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Where in trig are we taught Asin(θ+ø) = Bsinθ+Ccosθ?

  1. Feb 12, 2014 #1
    My undergrad senior-year Mechanical Vibrations book tells me that I should remember the notion that Asin(θ+ø) can also be represented in the form of Bsinθ+Ccosθ (and other linear combinations of sines and cosines), from high-school trigonometry class. However, I was never taught this in my high-school. I even read a lot of material and watched a lot of YouTube videos on trigonometry in my high-school years, but the notion that Asin(θ+ø) can also be represented in the form of Bsinθ+Ccosθ etc never came up.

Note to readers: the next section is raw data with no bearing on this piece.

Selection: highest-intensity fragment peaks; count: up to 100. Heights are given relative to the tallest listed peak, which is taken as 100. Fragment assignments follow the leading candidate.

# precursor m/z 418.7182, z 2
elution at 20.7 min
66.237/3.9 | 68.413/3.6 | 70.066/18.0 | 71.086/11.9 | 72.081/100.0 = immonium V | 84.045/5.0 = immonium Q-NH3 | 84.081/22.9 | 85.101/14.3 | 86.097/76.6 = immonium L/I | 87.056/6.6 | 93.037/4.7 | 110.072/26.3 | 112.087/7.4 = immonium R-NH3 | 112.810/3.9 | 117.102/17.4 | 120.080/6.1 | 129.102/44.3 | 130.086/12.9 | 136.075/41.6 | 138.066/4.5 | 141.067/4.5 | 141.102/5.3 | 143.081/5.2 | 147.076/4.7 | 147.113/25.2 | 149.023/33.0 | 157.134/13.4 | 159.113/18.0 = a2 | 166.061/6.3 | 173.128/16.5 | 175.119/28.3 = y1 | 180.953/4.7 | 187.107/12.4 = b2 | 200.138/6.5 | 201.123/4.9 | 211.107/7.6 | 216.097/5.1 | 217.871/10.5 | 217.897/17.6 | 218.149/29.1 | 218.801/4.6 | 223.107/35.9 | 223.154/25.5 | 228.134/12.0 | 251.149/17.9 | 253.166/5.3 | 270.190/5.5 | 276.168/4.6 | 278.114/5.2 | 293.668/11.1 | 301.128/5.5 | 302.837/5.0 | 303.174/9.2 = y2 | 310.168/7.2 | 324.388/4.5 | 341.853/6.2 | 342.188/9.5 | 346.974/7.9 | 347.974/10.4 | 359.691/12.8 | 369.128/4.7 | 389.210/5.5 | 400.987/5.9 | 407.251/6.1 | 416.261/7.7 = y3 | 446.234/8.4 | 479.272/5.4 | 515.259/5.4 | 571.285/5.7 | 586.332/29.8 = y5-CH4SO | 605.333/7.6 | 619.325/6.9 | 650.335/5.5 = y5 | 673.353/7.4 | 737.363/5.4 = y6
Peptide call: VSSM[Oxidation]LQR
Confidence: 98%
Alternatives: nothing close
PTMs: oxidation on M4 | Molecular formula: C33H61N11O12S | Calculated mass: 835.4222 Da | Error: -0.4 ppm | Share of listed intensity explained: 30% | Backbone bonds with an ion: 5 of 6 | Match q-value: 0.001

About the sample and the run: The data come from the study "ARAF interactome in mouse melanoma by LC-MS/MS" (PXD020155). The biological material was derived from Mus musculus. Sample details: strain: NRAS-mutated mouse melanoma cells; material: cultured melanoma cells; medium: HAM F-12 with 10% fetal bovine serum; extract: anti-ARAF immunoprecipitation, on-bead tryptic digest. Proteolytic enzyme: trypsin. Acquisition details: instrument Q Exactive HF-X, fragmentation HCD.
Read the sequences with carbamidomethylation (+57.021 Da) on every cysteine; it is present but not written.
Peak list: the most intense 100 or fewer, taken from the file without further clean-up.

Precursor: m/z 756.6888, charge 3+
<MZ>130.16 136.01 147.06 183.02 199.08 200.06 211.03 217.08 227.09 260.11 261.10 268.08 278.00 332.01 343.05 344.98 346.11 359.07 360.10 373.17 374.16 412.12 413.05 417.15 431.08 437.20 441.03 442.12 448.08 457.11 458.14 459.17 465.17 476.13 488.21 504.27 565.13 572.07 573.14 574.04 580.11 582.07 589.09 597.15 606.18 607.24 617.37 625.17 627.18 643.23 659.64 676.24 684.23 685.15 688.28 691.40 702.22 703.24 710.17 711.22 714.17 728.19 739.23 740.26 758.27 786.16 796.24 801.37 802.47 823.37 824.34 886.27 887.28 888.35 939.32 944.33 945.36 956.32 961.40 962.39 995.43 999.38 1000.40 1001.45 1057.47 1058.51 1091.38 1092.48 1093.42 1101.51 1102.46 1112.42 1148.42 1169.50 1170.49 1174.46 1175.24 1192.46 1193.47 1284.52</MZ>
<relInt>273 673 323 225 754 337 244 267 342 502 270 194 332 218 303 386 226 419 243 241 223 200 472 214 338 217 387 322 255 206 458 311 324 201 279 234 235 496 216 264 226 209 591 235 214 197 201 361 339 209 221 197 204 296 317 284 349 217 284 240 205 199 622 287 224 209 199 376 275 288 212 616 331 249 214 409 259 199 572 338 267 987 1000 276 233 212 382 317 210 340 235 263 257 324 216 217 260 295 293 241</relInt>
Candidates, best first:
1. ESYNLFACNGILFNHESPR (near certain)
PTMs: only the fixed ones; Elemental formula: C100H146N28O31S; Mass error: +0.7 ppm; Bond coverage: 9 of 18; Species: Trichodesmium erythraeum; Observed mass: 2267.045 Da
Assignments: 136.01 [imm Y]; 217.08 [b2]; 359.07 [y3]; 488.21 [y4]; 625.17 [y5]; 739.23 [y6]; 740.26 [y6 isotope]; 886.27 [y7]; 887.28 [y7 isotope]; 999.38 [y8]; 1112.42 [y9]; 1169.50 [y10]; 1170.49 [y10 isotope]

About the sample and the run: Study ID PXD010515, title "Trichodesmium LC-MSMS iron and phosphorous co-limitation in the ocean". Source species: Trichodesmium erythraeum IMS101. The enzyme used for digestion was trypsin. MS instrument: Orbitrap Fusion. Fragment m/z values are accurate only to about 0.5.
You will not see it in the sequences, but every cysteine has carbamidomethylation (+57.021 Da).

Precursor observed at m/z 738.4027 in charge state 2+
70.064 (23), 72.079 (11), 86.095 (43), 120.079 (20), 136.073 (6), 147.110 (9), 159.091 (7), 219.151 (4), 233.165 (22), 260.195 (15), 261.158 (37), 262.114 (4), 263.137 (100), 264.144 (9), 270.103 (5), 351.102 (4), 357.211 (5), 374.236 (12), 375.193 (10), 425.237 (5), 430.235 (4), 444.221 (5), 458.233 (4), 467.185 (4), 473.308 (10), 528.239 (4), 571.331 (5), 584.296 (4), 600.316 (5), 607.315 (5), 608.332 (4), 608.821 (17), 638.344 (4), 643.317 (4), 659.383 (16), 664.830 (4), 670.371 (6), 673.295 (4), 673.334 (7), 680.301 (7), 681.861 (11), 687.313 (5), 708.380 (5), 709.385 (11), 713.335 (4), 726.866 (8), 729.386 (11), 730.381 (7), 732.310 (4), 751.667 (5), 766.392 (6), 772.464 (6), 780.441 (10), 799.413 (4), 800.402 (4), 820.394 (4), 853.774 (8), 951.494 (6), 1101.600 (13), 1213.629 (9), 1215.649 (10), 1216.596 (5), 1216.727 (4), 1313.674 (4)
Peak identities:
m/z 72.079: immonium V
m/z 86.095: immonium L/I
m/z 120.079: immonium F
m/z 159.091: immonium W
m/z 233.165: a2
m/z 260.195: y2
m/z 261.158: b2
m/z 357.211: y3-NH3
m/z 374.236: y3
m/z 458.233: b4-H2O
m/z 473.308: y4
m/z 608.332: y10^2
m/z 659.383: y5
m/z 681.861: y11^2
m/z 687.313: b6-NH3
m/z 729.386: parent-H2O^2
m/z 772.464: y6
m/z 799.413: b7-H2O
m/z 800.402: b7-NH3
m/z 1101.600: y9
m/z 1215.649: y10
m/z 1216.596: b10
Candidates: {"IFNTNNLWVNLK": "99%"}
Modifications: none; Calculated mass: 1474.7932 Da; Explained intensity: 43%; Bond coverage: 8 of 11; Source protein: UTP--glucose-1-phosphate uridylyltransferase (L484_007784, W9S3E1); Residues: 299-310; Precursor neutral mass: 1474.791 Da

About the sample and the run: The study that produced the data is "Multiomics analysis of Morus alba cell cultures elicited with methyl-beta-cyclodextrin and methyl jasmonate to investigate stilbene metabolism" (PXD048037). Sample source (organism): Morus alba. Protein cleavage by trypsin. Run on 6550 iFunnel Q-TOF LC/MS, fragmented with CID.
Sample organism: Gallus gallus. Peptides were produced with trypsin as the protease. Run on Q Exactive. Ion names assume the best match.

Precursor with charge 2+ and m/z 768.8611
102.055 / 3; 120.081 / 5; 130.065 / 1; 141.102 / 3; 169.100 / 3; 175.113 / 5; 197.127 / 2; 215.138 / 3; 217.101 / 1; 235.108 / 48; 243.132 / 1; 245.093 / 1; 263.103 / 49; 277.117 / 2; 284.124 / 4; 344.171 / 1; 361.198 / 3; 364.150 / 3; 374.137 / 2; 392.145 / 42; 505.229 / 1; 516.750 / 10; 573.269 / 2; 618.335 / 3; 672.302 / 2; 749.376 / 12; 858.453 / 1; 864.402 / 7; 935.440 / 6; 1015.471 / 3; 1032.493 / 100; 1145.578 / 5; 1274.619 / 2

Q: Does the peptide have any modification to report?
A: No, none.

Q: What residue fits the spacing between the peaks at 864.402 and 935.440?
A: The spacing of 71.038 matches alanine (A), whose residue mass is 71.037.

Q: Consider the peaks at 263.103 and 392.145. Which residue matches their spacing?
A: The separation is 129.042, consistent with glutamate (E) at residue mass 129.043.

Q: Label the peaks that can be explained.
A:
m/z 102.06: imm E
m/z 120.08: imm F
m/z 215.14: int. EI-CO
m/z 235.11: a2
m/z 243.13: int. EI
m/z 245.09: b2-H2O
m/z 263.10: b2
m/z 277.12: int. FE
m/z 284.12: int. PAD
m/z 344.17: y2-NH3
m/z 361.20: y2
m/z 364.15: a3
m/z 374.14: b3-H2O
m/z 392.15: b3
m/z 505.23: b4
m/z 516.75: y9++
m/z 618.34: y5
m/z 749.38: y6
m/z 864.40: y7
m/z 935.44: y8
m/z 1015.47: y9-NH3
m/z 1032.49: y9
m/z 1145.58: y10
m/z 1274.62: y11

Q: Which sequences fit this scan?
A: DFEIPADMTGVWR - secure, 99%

I am just wondering where exactly in a average high-school curriculum are we taught this notion? Answer of one or two sentences would be enough.
     
  2. jcsd
  3. Feb 12, 2014 #2
    It's the angle addition formula for sine; $$A\sin(\theta+\phi)=A\sin\theta\cos\phi+A\cos\theta\sin\phi=B\sin \theta +C\cos\theta$$ where $$B=A\cos\phi\text{ and } C=A\sin\phi$$

    So I guess that exact formula maybe isn't something that you saw in trig, but it follows immediately from one that you most definitely should have seen.
     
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